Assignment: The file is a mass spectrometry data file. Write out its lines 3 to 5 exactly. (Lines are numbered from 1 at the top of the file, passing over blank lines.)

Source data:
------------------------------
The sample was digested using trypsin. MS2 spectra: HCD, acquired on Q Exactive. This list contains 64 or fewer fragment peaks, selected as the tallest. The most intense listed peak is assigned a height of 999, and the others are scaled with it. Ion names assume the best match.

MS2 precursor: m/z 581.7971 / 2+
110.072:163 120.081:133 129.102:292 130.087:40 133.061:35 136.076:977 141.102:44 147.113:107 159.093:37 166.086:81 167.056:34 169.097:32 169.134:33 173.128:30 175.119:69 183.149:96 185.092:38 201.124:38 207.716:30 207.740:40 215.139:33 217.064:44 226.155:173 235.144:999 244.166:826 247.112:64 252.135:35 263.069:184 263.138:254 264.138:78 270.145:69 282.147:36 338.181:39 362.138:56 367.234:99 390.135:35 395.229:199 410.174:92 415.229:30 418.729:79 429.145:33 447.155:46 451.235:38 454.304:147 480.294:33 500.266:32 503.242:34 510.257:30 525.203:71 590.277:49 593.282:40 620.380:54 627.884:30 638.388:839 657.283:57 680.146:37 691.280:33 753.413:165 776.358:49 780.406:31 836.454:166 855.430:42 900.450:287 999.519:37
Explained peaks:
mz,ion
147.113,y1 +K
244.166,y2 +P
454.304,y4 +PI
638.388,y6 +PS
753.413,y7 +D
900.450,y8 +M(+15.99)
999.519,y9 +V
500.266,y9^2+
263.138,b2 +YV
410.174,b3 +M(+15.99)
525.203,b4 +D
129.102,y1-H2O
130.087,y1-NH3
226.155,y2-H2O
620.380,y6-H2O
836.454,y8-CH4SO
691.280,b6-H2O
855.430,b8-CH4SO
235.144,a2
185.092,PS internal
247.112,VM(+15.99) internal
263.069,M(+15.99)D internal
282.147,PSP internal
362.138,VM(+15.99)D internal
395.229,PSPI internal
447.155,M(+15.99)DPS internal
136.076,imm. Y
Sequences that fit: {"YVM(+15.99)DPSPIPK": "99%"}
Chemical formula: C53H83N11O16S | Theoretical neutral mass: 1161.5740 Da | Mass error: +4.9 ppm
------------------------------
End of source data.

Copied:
110.072:163 120.081:133 129.102:292 130.087:40 133.061:35 136.076:977 141.102:44 147.113:107 159.093:37 166.086:81 167.056:34 169.097:32 169.134:33 173.128:30 175.119:69 183.149:96 185.092:38 201.124:38 207.716:30 207.740:40 215.139:33 217.064:44 226.155:173 235.144:999 244.166:826 247.112:64 252.135:35 263.069:184 263.138:254 264.138:78 270.145:69 282.147:36 338.181:39 362.138:56 367.234:99 390.135:35 395.229:199 410.174:92 415.229:30 418.729:79 429.145:33 447.155:46 451.235:38 454.304:147 480.294:33 500.266:32 503.242:34 510.257:30 525.203:71 590.277:49 593.282:40 620.380:54 627.884:30 638.388:839 657.283:57 680.146:37 691.280:33 753.413:165 776.358:49 780.406:31 836.454:166 855.430:42 900.450:287 999.519:37
Explained peaks:
mz,ion